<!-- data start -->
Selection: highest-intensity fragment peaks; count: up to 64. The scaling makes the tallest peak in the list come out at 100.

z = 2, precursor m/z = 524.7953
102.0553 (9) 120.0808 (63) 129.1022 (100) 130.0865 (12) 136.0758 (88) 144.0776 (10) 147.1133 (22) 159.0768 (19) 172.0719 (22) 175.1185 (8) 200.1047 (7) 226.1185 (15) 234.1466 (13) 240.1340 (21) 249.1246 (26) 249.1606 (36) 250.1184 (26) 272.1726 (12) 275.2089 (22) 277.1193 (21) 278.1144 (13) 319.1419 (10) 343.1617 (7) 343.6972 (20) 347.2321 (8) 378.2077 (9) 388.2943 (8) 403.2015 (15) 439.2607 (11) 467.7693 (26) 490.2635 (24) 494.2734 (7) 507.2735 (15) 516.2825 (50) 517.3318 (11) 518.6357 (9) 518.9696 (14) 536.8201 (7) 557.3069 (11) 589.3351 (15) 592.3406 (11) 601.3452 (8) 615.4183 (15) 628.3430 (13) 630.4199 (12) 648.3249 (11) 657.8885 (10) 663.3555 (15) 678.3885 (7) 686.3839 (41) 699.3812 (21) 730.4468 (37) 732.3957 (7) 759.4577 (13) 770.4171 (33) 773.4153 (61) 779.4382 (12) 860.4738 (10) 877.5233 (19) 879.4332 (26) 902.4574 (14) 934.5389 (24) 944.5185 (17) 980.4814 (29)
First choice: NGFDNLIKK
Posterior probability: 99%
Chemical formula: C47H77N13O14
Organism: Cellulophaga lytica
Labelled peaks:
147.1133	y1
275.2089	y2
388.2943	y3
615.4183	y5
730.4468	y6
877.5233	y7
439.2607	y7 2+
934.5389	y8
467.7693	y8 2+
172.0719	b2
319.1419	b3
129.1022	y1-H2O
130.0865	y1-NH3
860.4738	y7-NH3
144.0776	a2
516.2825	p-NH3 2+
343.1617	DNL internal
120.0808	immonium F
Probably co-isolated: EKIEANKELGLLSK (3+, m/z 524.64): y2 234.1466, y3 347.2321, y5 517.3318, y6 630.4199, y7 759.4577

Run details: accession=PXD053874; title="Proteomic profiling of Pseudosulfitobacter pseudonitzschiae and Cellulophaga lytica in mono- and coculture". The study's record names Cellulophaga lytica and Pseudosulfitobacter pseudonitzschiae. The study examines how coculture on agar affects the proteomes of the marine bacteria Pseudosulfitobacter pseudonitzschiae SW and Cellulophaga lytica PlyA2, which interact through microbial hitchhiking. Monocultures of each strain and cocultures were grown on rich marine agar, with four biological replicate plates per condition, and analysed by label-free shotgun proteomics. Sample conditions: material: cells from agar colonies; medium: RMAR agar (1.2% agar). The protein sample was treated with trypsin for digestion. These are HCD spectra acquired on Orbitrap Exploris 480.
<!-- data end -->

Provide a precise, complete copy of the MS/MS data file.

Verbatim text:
Selection: highest-intensity fragment peaks; count: up to 64. The scaling makes the tallest peak in the list come out at 100.

z = 2, precursor m/z = 524.7953
102.0553 (9) 120.0808 (63) 129.1022 (100) 130.0865 (12) 136.0758 (88) 144.0776 (10) 147.1133 (22) 159.0768 (19) 172.0719 (22) 175.1185 (8) 200.1047 (7) 226.1185 (15) 234.1466 (13) 240.1340 (21) 249.1246 (26) 249.1606 (36) 250.1184 (26) 272.1726 (12) 275.2089 (22) 277.1193 (21) 278.1144 (13) 319.1419 (10) 343.1617 (7) 343.6972 (20) 347.2321 (8) 378.2077 (9) 388.2943 (8) 403.2015 (15) 439.2607 (11) 467.7693 (26) 490.2635 (24) 494.2734 (7) 507.2735 (15) 516.2825 (50) 517.3318 (11) 518.6357 (9) 518.9696 (14) 536.8201 (7) 557.3069 (11) 589.3351 (15) 592.3406 (11) 601.3452 (8) 615.4183 (15) 628.3430 (13) 630.4199 (12) 648.3249 (11) 657.8885 (10) 663.3555 (15) 678.3885 (7) 686.3839 (41) 699.3812 (21) 730.4468 (37) 732.3957 (7) 759.4577 (13) 770.4171 (33) 773.4153 (61) 779.4382 (12) 860.4738 (10) 877.5233 (19) 879.4332 (26) 902.4574 (14) 934.5389 (24) 944.5185 (17) 980.4814 (29)
First choice: NGFDNLIKK
Posterior probability: 99%
Chemical formula: C47H77N13O14
Organism: Cellulophaga lytica
Labelled peaks:
147.1133	y1
275.2089	y2
388.2943	y3
615.4183	y5
730.4468	y6
877.5233	y7
439.2607	y7 2+
934.5389	y8
467.7693	y8 2+
172.0719	b2
319.1419	b3
129.1022	y1-H2O
130.0865	y1-NH3
860.4738	y7-NH3
144.0776	a2
516.2825	p-NH3 2+
343.1617	DNL internal
120.0808	immonium F
Probably co-isolated: EKIEANKELGLLSK (3+, m/z 524.64): y2 234.1466, y3 347.2321, y5 517.3318, y6 630.4199, y7 759.4577

Run details: accession=PXD053874; title="Proteomic profiling of Pseudosulfitobacter pseudonitzschiae and Cellulophaga lytica in mono- and coculture". The study's record names Cellulophaga lytica and Pseudosulfitobacter pseudonitzschiae. The study examines how coculture on agar affects the proteomes of the marine bacteria Pseudosulfitobacter pseudonitzschiae SW and Cellulophaga lytica PlyA2, which interact through microbial hitchhiking. Monocultures of each strain and cocultures were grown on rich marine agar, with four biological replicate plates per condition, and analysed by label-free shotgun proteomics. Sample conditions: material: cells from agar colonies; medium: RMAR agar (1.2% agar). The protein sample was treated with trypsin for digestion. These are HCD spectra acquired on Orbitrap Exploris 480.